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An American Priest at the End of the Earth


By Michael S. Rose | July/August 2003
Michael S. Rose is Web Editor of New Oxford Review. This article is adapted from his book 'Priest' (Sophia Institute Press).

In the early 20th century the Russian Far East boasted a thriving Catholic population. The land was populated, in addition to Russians, by Poles, Lithuanians, Germans, and other ethnic Catholics who had built thriving schools, hospitals, and beautiful churches. In 1917 all that changed. The Bolshevik Revolution effectively dismantled the Catholic Church — and all of Christianity and religion for that matter — in this area.

Under the leadership of Joseph Stalin, the Russian Far East became a showplace of the new Communist era: a land without churches in a country that had vanquished God. All Catholic churches were confiscated by the Soviet government. Those not razed by Communist dynamite were transformed for profane purposes: to be used, for example, as a horse barn, a movie theater, a night club, a venereal disease clinic.

According to KGB statistics, between 1917 and 1937 an estimated 200,000 clergy and religious were executed in Russia, their bodies thrown into mass graves. Further, the Catholic cemeteries dotted by cross-tipped tombstones were destroyed, the sacred ground over the graves turned into amusement parks in the heart of the city centers, the dead trodden upon by new generations of Soviet-reared children. This was all part of the strict Communist regimen of desecration that succeeded in weaning future generations away from that which put them in the presence of God.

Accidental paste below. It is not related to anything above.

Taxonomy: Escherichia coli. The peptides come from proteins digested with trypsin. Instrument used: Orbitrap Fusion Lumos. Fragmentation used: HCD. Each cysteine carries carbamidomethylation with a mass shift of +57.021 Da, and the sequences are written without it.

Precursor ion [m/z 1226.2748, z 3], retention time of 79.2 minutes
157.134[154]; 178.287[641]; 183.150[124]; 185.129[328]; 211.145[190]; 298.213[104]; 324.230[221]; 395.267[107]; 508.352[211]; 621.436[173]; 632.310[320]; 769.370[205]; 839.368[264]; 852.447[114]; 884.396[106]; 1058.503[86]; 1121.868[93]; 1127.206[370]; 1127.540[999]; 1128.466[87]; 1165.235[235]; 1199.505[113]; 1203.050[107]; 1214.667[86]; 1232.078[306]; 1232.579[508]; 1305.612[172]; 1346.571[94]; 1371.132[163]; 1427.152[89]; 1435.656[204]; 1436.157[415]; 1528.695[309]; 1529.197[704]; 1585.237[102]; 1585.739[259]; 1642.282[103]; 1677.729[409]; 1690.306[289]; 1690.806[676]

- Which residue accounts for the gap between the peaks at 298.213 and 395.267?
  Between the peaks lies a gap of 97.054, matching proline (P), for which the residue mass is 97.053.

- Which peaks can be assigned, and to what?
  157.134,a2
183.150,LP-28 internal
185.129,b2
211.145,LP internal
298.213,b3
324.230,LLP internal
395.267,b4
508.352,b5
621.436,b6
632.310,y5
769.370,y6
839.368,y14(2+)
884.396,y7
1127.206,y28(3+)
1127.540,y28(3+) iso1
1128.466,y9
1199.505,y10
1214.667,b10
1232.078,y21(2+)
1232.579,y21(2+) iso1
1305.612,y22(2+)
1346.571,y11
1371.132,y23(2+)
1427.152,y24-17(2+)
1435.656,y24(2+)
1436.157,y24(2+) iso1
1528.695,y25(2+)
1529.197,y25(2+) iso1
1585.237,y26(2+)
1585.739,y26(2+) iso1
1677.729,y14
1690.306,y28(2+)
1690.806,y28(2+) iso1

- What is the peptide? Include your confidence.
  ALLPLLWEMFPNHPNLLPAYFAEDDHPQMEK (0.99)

In 1992, one month after the fall of the Soviet Union, Fr. Myron Effing, an American priest, arrived in Russia to help re-establish the Catholic Church in this spiritually impoverished land. At the behest of the Most Rev. Joseph Werth, the newly appointed Bishop Apostolic Administrator of Novosibirsk in Siberia, Fr. Effing was invited to establish a residence in Vladivostok, the Russian Far East’s largest city. Among a population of nearly one million souls, he found fewer than 10 baptized Catholics, though a few more Catholics were scattered thinly throughout the region. Fr. Effing and another American priest, Fr. Daniel Maurer, were charged with the daunting task of re-establishing Catholic parishes in a territory twice the size of the continental U.S. It is from this port city on the Sea of Japan near volatile North Korea and Communist China that the Evanston, Indiana, native has been serving Christ and His Church as a Catholic priest for the past decade.

Geography and size, however, were not the more difficult impediments to Fr. Effing’s new mission. Seventy-five years of militant atheism had taken its toll on the Russian population. When he arrived he found that the vast majority of Russian citizens knew very little about God and virtually nothing about the Catholic Faith. Atheism combined with the failed promises of Communism produced a country plagued by the worst societal ills imaginable.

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